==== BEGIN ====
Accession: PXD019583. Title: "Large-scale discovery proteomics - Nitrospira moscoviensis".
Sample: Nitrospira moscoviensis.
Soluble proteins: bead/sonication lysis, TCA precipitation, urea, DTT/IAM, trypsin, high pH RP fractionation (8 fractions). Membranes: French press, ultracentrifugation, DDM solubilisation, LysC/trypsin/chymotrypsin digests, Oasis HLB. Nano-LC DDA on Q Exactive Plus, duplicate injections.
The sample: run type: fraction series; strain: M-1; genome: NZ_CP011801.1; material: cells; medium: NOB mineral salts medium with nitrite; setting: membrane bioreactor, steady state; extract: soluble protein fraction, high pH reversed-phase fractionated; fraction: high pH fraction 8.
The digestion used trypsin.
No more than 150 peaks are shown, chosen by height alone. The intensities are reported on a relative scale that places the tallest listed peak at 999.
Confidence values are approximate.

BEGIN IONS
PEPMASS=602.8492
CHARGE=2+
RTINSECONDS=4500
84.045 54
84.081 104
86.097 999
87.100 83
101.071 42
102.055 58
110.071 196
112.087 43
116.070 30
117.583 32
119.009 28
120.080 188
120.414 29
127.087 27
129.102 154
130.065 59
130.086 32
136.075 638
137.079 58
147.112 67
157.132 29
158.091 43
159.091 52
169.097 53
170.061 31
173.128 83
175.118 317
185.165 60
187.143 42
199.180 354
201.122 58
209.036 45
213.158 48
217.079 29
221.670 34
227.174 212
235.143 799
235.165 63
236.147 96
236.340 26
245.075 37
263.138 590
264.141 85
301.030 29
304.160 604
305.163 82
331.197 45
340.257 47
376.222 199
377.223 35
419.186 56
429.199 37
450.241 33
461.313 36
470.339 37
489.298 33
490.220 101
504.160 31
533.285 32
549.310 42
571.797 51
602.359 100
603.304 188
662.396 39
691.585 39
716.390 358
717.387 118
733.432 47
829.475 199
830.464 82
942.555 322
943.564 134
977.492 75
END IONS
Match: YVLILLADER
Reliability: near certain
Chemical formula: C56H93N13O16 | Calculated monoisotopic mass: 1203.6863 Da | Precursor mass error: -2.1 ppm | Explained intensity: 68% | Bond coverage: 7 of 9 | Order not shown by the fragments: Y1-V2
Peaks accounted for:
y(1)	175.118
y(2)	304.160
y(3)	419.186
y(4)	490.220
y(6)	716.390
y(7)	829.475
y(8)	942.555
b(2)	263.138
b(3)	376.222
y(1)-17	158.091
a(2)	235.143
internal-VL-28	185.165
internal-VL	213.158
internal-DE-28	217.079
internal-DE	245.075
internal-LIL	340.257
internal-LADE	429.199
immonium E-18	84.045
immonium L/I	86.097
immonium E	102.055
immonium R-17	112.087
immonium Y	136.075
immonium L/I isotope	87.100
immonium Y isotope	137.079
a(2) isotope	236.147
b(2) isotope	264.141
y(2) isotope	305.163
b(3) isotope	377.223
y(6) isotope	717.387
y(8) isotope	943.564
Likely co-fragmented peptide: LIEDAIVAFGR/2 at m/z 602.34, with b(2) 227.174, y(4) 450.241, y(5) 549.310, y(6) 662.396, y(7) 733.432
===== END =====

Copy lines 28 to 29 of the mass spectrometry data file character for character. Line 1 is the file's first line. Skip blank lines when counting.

130.086 32
136.075 638